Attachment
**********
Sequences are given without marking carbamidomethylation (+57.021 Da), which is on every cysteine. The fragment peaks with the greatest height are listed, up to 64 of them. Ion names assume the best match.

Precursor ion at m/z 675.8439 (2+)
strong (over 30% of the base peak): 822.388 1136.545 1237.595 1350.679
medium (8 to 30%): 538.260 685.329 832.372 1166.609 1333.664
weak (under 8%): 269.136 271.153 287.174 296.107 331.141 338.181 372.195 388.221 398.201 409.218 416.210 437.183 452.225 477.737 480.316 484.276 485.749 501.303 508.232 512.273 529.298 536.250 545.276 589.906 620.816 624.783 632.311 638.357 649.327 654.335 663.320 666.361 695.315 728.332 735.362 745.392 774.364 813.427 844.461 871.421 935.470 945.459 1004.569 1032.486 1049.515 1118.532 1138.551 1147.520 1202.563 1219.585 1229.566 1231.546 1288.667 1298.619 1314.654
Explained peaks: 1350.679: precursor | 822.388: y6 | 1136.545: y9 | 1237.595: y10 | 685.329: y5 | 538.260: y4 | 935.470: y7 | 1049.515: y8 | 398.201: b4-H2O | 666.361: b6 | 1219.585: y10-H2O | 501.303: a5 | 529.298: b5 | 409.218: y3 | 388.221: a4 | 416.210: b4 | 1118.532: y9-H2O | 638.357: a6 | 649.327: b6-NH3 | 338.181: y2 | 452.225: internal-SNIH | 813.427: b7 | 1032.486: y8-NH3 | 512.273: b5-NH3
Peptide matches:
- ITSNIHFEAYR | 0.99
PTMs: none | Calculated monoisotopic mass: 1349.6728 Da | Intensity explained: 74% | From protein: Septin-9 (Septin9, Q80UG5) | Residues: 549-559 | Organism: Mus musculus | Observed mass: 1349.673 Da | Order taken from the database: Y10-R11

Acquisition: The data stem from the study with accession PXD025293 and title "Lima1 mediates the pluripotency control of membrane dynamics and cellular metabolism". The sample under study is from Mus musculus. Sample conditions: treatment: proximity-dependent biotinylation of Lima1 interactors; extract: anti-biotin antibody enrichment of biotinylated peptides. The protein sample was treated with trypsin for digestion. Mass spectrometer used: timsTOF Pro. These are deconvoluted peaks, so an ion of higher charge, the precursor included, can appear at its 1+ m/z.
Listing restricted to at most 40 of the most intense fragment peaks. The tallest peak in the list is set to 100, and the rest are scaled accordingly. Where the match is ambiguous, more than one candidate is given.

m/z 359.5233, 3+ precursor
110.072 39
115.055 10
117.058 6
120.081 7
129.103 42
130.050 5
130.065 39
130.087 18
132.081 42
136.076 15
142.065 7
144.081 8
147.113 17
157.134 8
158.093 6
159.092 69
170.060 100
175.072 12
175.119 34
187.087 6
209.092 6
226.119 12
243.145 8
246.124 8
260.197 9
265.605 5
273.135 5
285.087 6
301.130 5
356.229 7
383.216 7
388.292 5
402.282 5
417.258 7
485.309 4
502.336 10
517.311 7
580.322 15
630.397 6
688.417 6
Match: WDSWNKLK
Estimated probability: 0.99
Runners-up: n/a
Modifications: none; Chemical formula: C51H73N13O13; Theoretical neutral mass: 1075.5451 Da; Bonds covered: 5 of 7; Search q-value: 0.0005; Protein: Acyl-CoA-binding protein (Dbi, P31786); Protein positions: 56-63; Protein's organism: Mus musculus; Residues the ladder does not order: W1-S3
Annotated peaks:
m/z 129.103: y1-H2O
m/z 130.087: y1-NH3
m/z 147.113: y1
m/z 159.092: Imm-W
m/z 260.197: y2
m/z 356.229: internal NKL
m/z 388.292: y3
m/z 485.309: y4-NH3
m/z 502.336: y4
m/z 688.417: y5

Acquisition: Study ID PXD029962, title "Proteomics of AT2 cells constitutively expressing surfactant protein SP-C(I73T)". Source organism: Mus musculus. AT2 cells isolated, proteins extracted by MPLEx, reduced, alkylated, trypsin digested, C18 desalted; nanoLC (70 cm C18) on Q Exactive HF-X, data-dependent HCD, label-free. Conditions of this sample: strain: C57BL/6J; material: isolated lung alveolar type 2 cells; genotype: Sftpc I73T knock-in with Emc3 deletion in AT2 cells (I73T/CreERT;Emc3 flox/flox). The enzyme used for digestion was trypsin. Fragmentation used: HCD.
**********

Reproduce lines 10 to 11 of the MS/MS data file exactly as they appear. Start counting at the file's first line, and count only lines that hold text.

Acquisition: The data stem from the study with accession PXD025293 and title "Lima1 mediates the pluripotency control of membrane dynamics and cellular metabolism". The sample under study is from Mus musculus. Sample conditions: treatment: proximity-dependent biotinylation of Lima1 interactors; extract: anti-biotin antibody enrichment of biotinylated peptides. The protein sample was treated with trypsin for digestion. Mass spectrometer used: timsTOF Pro. These are deconvoluted peaks, so an ion of higher charge, the precursor included, can appear at its 1+ m/z.
Listing restricted to at most 40 of the most intense fragment peaks. The tallest peak in the list is set to 100, and the rest are scaled accordingly. Where the match is ambiguous, more than one candidate is given.